The next evening, in a Kissimmee funeral home, the bodies of Luis Daniel Wilson-Leon, 37, and Jean Carlos Mendez Perez, 35, rested side by side, just a foot apart, in gray metallic caskets, crowned with flowers. The photos on display told their love story, the couple now bound in life and death. Their families had decided to hold a joint memorial because it just felt right.
“They loved each other, and these families are coming together to grieve together,” Bob Healy Jr, the funeral director of Funeraria San Juan Funeral Home.
Every room of the funeral home was filled with mourners — including a shooting survivor who came to pay respects — alternatively crying and sharing stories, some wearing rainbow striped pins, headbands, shirts and ribbons. The family gathered on couches closest to the coffins.
A church choir and pastor sang songs in Spanish, accompanied by an amplified acoustic guitar. The second selection, requested by the family, was a song in which the title translated to “I will miss you.” In the song, two people — one alive, one in heaven — sing to each other. The chorus: Don’t cry for me anymore/I am in a place of light/Where there is peace/Where there isn’t any evil/Where I can rest/Don’t cry for me/It’s so beautiful here (like I never imagined)/I want to be happy/I hope that everything goes well for you(in your life)/And when its time to go/I hope to see you here.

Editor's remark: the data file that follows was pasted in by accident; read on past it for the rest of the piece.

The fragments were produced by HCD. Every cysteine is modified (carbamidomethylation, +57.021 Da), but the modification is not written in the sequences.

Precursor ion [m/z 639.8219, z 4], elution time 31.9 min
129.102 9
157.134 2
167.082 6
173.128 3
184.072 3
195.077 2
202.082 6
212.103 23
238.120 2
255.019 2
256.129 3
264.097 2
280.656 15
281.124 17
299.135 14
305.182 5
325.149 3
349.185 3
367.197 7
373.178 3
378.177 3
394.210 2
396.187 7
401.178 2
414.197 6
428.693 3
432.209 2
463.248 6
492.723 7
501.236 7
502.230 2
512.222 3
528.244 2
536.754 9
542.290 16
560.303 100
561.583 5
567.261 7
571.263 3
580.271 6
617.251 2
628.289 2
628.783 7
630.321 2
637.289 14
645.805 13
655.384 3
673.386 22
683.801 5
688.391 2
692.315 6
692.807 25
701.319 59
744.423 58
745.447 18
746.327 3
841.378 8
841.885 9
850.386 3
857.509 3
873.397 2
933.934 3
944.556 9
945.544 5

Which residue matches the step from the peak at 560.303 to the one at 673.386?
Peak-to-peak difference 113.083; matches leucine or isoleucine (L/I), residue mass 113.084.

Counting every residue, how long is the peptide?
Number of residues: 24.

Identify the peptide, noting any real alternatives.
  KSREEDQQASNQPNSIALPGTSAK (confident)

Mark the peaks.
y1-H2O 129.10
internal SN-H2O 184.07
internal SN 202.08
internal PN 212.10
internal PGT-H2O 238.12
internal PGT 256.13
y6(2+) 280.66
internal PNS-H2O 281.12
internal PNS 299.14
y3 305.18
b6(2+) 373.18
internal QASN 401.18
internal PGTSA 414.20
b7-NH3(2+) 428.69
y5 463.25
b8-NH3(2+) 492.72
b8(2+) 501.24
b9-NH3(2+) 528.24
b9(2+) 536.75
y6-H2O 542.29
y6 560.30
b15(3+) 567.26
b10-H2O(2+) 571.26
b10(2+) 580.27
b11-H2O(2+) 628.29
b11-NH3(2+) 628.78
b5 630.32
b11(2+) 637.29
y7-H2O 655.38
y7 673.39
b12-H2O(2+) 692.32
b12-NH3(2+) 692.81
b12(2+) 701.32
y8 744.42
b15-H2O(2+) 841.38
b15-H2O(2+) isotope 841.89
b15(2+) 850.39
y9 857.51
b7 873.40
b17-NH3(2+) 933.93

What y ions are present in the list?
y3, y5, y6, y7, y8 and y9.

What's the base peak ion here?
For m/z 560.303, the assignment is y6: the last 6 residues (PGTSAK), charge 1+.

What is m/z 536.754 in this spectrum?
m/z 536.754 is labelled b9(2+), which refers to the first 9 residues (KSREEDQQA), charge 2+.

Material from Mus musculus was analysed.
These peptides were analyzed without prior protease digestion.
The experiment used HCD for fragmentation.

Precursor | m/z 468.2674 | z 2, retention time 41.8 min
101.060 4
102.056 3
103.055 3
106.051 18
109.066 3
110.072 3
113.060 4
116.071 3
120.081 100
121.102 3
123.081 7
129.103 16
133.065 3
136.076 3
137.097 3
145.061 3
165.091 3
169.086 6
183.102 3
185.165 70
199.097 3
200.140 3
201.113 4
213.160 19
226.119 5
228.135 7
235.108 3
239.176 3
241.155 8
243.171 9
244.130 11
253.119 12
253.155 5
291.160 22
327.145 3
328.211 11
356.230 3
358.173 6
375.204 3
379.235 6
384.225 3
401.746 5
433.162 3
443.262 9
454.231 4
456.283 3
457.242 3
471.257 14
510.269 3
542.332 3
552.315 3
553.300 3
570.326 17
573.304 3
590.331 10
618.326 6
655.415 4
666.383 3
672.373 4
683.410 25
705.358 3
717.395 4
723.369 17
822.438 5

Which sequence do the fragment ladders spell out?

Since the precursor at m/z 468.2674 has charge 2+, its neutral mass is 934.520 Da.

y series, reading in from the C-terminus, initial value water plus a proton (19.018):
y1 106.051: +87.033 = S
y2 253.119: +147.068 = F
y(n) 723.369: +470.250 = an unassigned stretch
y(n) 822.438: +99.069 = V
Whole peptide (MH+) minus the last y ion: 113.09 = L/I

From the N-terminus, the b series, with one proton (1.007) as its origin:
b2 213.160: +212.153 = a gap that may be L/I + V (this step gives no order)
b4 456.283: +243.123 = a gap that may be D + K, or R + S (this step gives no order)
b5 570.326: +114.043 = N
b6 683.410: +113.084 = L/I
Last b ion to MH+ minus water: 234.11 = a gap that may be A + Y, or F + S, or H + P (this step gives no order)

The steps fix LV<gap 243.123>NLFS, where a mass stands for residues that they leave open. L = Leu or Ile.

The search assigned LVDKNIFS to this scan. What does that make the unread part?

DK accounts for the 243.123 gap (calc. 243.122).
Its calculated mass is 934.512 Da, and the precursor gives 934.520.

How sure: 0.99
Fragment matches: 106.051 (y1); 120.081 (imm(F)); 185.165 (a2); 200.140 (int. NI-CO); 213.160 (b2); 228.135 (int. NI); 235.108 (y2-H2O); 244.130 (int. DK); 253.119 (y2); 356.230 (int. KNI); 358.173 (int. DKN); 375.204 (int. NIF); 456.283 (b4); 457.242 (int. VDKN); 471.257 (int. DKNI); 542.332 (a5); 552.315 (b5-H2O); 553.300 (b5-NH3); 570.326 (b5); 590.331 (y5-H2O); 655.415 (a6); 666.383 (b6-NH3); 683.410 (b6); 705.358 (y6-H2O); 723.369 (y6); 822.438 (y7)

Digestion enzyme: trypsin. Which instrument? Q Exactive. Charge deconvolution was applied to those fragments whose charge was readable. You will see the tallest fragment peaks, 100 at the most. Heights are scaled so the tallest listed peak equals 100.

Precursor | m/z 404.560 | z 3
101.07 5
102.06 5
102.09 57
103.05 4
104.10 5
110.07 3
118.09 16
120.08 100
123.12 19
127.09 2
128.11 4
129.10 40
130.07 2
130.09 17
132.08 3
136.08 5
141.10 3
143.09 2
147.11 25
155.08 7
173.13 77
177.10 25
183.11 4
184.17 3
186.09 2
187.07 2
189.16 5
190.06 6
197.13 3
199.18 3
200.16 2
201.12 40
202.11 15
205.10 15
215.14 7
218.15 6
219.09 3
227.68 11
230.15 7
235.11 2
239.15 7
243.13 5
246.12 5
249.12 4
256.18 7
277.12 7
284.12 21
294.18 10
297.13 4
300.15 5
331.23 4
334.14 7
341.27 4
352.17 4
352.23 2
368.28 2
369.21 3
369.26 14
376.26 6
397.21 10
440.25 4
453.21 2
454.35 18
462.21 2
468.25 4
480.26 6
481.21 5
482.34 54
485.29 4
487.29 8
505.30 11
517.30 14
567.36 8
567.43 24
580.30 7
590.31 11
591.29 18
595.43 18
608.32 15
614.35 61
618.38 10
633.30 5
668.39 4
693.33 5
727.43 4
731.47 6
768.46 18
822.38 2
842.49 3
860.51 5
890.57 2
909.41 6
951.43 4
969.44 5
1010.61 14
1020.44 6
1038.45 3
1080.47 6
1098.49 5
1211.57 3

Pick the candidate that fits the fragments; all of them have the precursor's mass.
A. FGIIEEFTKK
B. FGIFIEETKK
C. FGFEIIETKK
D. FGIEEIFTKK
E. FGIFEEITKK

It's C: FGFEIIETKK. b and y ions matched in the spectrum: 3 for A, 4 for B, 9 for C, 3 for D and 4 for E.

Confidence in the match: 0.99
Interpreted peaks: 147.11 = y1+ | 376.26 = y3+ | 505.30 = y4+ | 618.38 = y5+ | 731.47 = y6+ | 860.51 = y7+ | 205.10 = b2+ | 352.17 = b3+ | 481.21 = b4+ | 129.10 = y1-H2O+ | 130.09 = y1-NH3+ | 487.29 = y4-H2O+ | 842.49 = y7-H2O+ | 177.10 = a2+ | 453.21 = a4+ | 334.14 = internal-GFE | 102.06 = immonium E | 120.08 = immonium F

Within hours of the massacre, as the names of the dead trickled out, Funeraria San Juan Funeral Home began fielding tearful phone calls. First the phone rang, then the doors opened. And now, the funeral home is handling the arrangements of six shooting victims.
“I had to open up one of my chapels, there were so many people here,” said Healy. “They came to be supportive and let these families know they’re not alone.”
Part of the challenge has been coordinating efforts to get family members from abroad to the Orlando area for services, and arranging transportation of some of the victims back to Puerto Rico for burial.
The two shooting victims from Apopka, Honorato and Eddie Justice, were honored Thursday at the elementary school where Justice was once a student. Both were 30 years old, both will be buried next week. Honorato’s funeral is Tuesday; Justice’s next Saturday.